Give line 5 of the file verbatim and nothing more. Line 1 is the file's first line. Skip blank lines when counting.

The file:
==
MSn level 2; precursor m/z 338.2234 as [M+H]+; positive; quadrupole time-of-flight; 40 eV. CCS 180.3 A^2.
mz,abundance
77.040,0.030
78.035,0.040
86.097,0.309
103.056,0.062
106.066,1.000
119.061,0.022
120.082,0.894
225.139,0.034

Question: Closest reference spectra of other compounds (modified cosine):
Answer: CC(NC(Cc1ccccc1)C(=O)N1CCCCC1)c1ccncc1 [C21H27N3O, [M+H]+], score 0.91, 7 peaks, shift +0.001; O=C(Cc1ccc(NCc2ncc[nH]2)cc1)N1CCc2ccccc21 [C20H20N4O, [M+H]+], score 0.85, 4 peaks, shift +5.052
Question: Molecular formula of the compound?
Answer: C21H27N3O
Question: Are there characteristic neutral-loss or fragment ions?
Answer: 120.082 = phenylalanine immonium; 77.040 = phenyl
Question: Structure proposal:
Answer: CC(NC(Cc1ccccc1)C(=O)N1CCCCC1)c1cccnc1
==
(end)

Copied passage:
86.097,0.309